A cult of veneration quickly developed. People from all over Europe would go on pilgrimage to Canterbury, to make offerings at his shine and pray for his intercession and protection. The people of London were not slow to honour their turbulent son and Becket was made the Patron Saint of London, alongside St Paul.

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C12th City seal of St Thomas Becket enthroned over London and its citizens. It reads, 'Do not cease, St Thomas, to protect me who brought you forth.'

Hospitals and churches were dedicated to his honour, including St Thomas' Hospital in Southwark (subsequently re-built in Lambeth). Money donated by the citizens of London for a large new chapel dedicated to St Thomas helped to pay for the construction of the new stone London Bridge, whose centre it dominated.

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The bridge and chapel were completed in 1210. A large statue of Becket marked the boundary of London, and was believed to give the city protection. This became the official starting point of the 60 mile trek to Canterbury immortalised though Chaucer’s 14th century Canterbury’s Tales.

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Popular love for Becket continued well after his death. In the mid 13th century, King Edward I rebuilt much of the Tower of London. He constructed an oratory in the Royal Quarters to Becket, which later became known as Thomas' Tower.

Regular Ceremonials and processions were carried out by the Lord Mayor of London and City authorities to honour him up to the 16th century. In 1519, on the four hundredth anniversary of his birth, the citizens of London led by Lord Mayor Mirfyn staged a magnificent pageant through the streets of the City to honour their Turbulent son turned Patron Saint.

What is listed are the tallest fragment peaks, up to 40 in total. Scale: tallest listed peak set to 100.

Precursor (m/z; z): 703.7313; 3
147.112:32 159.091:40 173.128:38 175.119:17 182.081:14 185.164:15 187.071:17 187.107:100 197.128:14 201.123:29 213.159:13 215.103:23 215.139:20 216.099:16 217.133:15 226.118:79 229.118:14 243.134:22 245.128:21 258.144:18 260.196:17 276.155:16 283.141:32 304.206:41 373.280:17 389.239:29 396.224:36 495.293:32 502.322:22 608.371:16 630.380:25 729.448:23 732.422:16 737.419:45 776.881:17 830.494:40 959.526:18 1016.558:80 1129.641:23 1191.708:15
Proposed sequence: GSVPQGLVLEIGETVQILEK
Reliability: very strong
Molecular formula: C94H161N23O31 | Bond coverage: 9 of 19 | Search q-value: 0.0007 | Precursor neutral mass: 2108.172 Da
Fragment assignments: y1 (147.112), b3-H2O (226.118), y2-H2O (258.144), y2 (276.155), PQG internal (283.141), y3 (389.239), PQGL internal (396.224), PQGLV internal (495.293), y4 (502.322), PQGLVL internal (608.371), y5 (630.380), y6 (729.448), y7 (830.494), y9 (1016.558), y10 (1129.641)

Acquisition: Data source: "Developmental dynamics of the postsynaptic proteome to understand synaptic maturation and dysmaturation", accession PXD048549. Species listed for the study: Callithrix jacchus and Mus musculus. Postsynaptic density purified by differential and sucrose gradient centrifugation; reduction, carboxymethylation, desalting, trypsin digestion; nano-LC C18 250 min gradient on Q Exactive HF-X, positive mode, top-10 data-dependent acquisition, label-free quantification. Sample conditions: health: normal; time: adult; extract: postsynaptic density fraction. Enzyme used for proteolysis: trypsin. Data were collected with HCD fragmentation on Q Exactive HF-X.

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Within less than 20 years, however, all trace of Thomas would be virtually eradicated from the City, as a new King Henry sought to take control of the Church through the Protestant Reformation.

 

In 1536, the celebration of Becket's feast day was banned. In 1538, his golden shrine at Canterbury was destroyed, his bones scattered, and the gold and enormous jewels that decorated it were absorbed by the exchequer. St Thomas' hospital was renamed for St Thomas the Apostle. Thomas' Tower was renamed Traitor's Gate, signifying Becket's change of status in the Tudor era from martyr to traitor.

For more information on Becket, and his life and influence, please follow the link below. 

Inaugural Becket 2020 lecture, for Gresham College, by Prof. Caroline Barron, Emeritus Professor of Medieval History, Royal Holloway, London. Delivered February 2020 at Mercers’ Hall.

Becket's lost psalter?

 

A psalter believed to have belonged to Thomas Becket, and gifted to him when he was Archibishop of Canterbury, has been found in the Corpus Christi College, University of Cambridge archives. A fascinating example of how the Becket story continues to be told in our own time.

For a page-by-page full digital rendering of the psalter, please click here.